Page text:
|Publication number||US4904302 A|
|Application number||US 07/270,652|
|Publication date||Feb 27, 1990|
|Filing date||Nov 14, 1988|
|Priority date||Nov 20, 1987|
|Publication number||07270652, 270652, US 4904302 A, US 4904302A, US-A-4904302, US4904302 A, US4904302A|
|Original Assignee||Nippon Piston Ring Co., Ltd.|
|Export Citation||BiBTeX, EndNote, RefMan|
|Patent Citations (2), Referenced by (16), Classifications (26), Legal Events (4)|
|External Links: USPTO, USPTO Assignment, Espacenet|
The present invention relates to a roller formed of a sintered alloy having high wear resistance and assembled in a rotary compressor having high fluid tightness.
In a recent trend, a rotary comprressor for use with domestic electrifications becomes light in weight and more compact in size. Further, for the reduction of production cost and for high performance of the compressor, improvements have been made on materials of respective mechanical components of the compressor.
A rotary compressor mainly includes, as shown in FIGS. 1 and 2, an outer case 10, a cylindrical housing 11 assembled in the case 10 and formed with a vane groove 11A extending in radial direction of the housing, a roller 13 rotatable eccentrically in the housing 11, a shaft 14 integrally fixed to the roller 13 for its rotation, and a vane 12 slidably disposed in a vane groove 11A and moved in radial direction of the roller 13. A compression spring 15 is disposed in the groove 11A to urge the vane 12 radially inwardly. Therefore, a radially inner end face of the vane 12 is in slide contact with an outer peripheral surface of the roller 13. A working chamber is provided by a space defined between the housing 11 and the roller 13, and the vane 12 divides the chamber into intake and discharge chambers. The intake chamber is connected to an intake port 16 and the discharge chamber is connected to a discharge port 17. A fluid sucked in the working chamber is compressed and fed out by the eccentric rotation of the roller 13.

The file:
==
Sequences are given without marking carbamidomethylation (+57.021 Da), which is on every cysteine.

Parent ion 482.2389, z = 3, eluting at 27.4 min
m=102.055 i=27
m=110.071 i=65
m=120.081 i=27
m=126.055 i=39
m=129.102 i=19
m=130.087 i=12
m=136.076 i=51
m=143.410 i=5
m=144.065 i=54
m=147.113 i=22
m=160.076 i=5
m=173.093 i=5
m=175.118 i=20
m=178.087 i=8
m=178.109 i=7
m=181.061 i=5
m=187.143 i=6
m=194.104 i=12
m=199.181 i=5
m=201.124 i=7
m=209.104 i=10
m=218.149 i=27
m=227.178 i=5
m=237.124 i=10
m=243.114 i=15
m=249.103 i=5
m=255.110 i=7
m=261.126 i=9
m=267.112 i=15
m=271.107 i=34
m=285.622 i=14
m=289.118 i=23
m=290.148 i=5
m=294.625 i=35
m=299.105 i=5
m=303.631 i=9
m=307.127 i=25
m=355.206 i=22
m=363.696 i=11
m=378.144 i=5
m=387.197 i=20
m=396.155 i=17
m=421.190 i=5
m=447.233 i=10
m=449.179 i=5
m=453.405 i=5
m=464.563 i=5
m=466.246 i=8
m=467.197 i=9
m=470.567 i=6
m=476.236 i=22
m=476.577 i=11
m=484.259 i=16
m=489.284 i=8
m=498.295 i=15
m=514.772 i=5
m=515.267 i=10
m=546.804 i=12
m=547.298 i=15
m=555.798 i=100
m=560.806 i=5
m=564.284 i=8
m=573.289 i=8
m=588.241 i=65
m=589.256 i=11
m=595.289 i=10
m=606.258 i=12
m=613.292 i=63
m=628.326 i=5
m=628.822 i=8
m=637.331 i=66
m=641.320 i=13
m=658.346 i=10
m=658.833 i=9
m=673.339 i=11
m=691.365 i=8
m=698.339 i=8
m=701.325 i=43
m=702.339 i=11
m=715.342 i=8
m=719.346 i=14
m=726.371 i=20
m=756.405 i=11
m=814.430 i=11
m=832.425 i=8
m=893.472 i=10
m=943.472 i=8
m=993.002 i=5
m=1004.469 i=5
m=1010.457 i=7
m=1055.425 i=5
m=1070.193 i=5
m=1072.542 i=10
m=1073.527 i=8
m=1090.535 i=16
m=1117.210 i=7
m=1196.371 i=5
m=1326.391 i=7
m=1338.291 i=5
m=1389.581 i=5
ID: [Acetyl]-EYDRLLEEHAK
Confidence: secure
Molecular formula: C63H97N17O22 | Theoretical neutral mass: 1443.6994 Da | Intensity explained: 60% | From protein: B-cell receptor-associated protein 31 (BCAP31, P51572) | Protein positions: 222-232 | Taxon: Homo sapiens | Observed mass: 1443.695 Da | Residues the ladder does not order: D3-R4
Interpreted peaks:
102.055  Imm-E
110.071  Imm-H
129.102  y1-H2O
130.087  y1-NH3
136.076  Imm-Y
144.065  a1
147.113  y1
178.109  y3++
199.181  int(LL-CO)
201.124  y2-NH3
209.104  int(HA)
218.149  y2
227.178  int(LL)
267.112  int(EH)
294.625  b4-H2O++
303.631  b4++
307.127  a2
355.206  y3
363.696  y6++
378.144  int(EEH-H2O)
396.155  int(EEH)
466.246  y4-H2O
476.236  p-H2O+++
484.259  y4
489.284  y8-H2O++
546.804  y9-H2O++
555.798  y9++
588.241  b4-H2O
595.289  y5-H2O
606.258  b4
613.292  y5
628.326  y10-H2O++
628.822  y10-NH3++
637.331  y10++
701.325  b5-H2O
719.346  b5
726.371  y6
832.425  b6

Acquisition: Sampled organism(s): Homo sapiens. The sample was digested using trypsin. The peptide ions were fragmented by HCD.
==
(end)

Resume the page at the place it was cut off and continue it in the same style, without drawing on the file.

Among those components, the vane 12 and roller 13 perform relative sliding motion at high load, and therefore, these components must have high wear resistances. On this standpoint, various materials, for example, sintered alloy, have been proposed for the materials of the vane and roller.
However, regarding the material of the vane, SKH51 has been still a major material in an actual production. SKH 51 is defined by JIS (Japanese Industrial Standard), which is a high-speed tool steel, containing 0.80 to 0.90% of C, 3.80 to 4.50% of Cr, 4.50 to 5.50% of Mo, 5.50 to 6.70% of W, 1.60 to 2.20% of V and balance Fe.
Further, regarding the material of the roller, a sintered material has been employed as described above rather than a cast iron. According to the proposed sintered material, a hard metal carbide and a metal oxide formed by a steam treatment are dispersed in a matrix. Such sintered alloy is disclosed in Japanese Patent Application Kokai Nos. 60-73082 and 60-174853.